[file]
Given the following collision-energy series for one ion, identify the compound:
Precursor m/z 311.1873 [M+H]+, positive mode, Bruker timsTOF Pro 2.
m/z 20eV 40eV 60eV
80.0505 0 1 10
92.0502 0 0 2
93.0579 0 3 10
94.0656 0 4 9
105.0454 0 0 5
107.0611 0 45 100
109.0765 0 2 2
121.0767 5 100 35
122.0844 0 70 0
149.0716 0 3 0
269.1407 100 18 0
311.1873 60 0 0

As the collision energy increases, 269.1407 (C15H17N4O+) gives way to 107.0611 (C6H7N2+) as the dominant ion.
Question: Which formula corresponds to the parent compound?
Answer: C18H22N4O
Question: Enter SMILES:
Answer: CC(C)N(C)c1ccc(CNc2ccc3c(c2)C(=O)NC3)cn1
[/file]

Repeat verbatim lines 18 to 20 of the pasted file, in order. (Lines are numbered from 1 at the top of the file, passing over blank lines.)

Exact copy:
Answer: C18H22N4O
Question: Enter SMILES:
Answer: CC(C)N(C)c1ccc(CNc2ccc3c(c2)C(=O)NC3)cn1